Walnut Valley Festival

Jon Huber / KMUW/File photo

The Walnut Valley Festival wrapped up its first-ever virtual event last weekend after it went online because of the pandemic.

Now, organizers are optimistically planning for next year’s event in Winfield, even as the future of large-scale events remains in question.

Courtesy photo

Veteran Celtic music act Cherish The Ladies brings its Christmas show to Wichita's Orpheum Theatre Sunday, Dec. 16. The group has recorded three holiday LPs to date, the latest being Christmas In Ireland. The evening features traditional Christmas songs such as "Silent Night" and "O Come All Ye Faithful" in unique arrangements.

Jonathan Huber

Every third weekend of September, the Walnut Valley Festival takes place in Winfield. For 46 years, it's put together bluegrass, Celtic, folk music, Cowboy, and numerous other genres. People come from all over the world to reunite with their Winfield family.

KMUW’s Jonathan Huber filed this audio postcard with voices from folk musician John McCutcheon and The Steel Wheels’ Trent Wagler, along with music from the festival and the campgrounds.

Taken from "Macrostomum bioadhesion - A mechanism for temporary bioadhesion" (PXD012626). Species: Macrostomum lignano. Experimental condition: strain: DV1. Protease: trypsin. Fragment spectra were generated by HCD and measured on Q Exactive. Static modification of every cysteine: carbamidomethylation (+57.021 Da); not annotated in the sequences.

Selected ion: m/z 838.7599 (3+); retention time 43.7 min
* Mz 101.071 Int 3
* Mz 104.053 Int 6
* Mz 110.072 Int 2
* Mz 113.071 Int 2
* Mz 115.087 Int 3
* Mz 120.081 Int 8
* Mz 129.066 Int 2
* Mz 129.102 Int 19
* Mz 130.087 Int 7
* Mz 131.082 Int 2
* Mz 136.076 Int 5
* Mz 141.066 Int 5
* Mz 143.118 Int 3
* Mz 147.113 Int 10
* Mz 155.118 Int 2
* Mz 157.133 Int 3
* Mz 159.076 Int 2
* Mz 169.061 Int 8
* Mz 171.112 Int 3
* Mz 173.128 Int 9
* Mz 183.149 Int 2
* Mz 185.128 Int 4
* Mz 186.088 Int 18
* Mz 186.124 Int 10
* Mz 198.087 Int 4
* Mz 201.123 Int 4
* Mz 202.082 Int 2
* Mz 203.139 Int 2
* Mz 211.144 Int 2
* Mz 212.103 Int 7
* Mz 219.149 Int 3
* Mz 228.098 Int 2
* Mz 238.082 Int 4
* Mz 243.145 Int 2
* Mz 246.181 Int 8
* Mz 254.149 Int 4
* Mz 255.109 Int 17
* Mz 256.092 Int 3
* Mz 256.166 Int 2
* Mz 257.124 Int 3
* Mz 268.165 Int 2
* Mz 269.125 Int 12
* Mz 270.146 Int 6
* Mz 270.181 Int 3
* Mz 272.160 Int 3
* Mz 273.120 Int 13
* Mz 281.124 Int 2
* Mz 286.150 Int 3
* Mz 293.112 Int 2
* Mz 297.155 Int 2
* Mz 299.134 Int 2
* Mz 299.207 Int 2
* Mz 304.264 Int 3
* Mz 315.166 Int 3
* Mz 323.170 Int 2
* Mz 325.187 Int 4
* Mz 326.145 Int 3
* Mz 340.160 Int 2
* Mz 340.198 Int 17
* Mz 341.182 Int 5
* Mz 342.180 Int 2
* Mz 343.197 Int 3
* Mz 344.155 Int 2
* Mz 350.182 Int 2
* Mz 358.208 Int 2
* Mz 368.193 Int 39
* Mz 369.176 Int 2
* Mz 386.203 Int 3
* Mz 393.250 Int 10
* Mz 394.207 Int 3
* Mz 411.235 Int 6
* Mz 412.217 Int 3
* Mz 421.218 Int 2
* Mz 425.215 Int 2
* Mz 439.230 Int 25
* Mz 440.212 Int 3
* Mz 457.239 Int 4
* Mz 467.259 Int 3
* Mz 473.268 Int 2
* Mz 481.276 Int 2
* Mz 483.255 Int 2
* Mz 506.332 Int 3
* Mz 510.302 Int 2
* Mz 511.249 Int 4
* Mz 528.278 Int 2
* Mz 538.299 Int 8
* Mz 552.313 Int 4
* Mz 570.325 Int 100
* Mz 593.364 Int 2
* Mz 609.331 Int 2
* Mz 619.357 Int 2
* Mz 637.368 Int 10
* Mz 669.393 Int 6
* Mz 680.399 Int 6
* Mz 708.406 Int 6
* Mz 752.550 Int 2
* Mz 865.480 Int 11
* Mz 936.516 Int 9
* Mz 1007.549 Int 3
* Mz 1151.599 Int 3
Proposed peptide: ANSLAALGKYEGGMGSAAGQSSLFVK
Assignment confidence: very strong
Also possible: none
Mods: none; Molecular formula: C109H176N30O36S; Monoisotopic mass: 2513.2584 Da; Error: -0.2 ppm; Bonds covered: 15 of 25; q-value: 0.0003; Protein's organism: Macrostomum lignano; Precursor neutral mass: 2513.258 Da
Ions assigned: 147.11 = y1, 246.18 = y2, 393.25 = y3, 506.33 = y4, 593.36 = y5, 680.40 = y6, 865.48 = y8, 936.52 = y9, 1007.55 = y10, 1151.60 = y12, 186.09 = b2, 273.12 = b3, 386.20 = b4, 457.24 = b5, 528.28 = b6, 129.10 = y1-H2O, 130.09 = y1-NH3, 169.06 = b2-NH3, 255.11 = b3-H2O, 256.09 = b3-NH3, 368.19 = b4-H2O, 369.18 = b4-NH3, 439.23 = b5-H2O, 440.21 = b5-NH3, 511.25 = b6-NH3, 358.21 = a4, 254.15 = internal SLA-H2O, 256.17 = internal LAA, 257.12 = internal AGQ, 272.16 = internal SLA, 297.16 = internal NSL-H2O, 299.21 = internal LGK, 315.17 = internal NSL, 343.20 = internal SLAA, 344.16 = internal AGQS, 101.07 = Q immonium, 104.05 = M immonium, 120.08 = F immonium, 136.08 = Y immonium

Ryan Hendrix

One of the most important expressions of local musical culture happens every third week in September, when thousands become willing refugees from the city and head south to live in a shanty town founded on bluegrass. It's called the Walnut Valley Festival, but the regulars just call it “Winfield.”

My fellow Americans, our nation is on the verge of an historic decision. In a very short time a great honor will be bestowed on one of the candidates. Either a candidate who has been tested and proven a winner in the past will be chosen, or a candidate who is new will be deemed victorious.

No, no, no. I’m not talking about that election business between the President and Mr. Romney. Their conventions are over and done with.

“Late in the evening, about sundown
High on the hill, up above the town
Uncle Pen played the fiddle; Lord, how it’d ring
You could hear it talk, you could hear it sing.”